As the coronavirus pandemic decimates demand at the local multiplex bijou and new crowd restrictions taking hold, Universal Pictures said yesterday that it will start making current movies available for home viewing for 20 bucks each starting this week.
“The Comcast-owned studio and its specialty label Focus Features will make films such as ‘The Invisible Man,’ ‘The Hunt’ and ‘Emma,’ all of which are currently playing in theaters, available to rent on demand services such as Comcast, Sky, Apple and Amazon on Friday. … DreamWorks Animation’s ‘Trolls World Tour’ will be also on demand starting on April 10, the same day it’s set to be released in North American theaters,” CNN’s Frank Pallotta and Brian Lowry report.
“The announcement is a blow to movie theaters, which have long resisted any attempts to shorten the amount of time that movies are available exclusively on the big screen,” writes Brent Lang for Variety.
“The announcement comes after a historically poor weekend at the box office across the board, one that saw overall figures bring in just $55.3 million — the worst numbers for this week of the year since 1995. Of Universal’s current theatrical films, ‘The Invisible Man’ and ‘Emma’ saw 60% and 72% drops, respectively, compared to last weekend, numbers that will likely get worse this coming weekend,” Chaim Gartenberg writes for The Verge.
“The new policy collapses the traditional theatrical window as the film industry grapples with unprecedented circumstances. Cinemas are entirely closed in 32 or more markets overseas and partially closed in another 15 territories, while more countries expected to follow suit. Most, if not all, cinemas are likely to go dark this week in the U.S., where theaters have already been ordered to go dark in New York City and Los Angeles. Other locales are also seeing closures, while circuits staying open are starting to limit capacity to 50 people per auditorium per new CDC guidelines,” Pamela McClintock writes for The Hollywood Reporter.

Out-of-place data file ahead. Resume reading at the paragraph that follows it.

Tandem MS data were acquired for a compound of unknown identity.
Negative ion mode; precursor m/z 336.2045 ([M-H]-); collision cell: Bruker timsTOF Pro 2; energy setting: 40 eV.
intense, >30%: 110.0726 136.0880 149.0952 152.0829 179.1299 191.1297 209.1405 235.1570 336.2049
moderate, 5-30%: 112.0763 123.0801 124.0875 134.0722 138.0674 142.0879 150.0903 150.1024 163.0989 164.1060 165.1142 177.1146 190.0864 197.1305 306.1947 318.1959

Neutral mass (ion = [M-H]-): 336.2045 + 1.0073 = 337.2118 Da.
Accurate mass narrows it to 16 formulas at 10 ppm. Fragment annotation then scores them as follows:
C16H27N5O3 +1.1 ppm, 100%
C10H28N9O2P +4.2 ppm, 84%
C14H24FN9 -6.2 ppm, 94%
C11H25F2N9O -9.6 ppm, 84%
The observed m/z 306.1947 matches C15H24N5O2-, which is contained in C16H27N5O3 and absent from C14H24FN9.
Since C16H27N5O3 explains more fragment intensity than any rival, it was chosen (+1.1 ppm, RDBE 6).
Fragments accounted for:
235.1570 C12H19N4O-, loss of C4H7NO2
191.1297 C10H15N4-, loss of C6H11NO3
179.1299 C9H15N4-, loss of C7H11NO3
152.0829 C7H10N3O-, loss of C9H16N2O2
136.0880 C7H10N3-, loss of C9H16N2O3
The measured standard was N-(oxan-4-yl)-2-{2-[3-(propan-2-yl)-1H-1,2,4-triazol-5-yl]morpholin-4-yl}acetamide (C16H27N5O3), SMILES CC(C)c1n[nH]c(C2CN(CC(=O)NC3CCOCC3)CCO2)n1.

“Given the rapidly evolving and unprecedented changes to consumers’ daily lives during this difficult time, the company felt that now was the right time to provide this option in the home as well as in theaters. NBCUniversal will continue to evaluate the environment as conditions evolve and will determine the best distribution strategy in each market when the current unique situation changes,” Comcast NBCUniversal states in a release.
“The average price of a movie ticket in the United States is $9.16, according to the National Association of Theater Owners. Standard movie tickets cost $16 to $18 in cities like New York and Los Angeles, and IMAX screenings run about $22,” Brooks Barnes and Nicole Sperling write for The New York Times.
“The association did not respond to a request for comment on Universal’s move. Neither did AMC, the largest chain in the United States. But in a sign of the challenging environment, the owner of Regal Theatres, the second-largest chain, said that beginning Tuesday it would be shutting down its 542 theaters with a total of 7,155 screens” until further notice, Barnes and Sperling add.
“This is both a no-brainer and a big deal.The no-brainer part is that it has become all but impossible for studios to release their movies in theaters because theaters are being shut down across the world due to the coronavirus pandemic,” writes Peter Kafka for Vox.
“The big deal part is that some customers and some studios have been asking for this for years -- either by allowing so-called ‘day and date’ releases, where you can watch the movie at home the same day it comes out in theaters, or, more modestly, by shortening the ‘window' between the time movies come out in theaters and the time you can watch them at home,” Kafka adds.
“Until today, studios were simply postponing the theatrical release dates of important films in reaction to coronavirus, rather than experiment with online releases. Universal rescheduled the release of the 'Fast & Furious’ sequel, F9, from April of this year until April of 2021. The potential box office sales of that movie were simply too large to give up,” Adam Epstein writes for Quartz.
Okay, who’s popping the gourmet popcorn?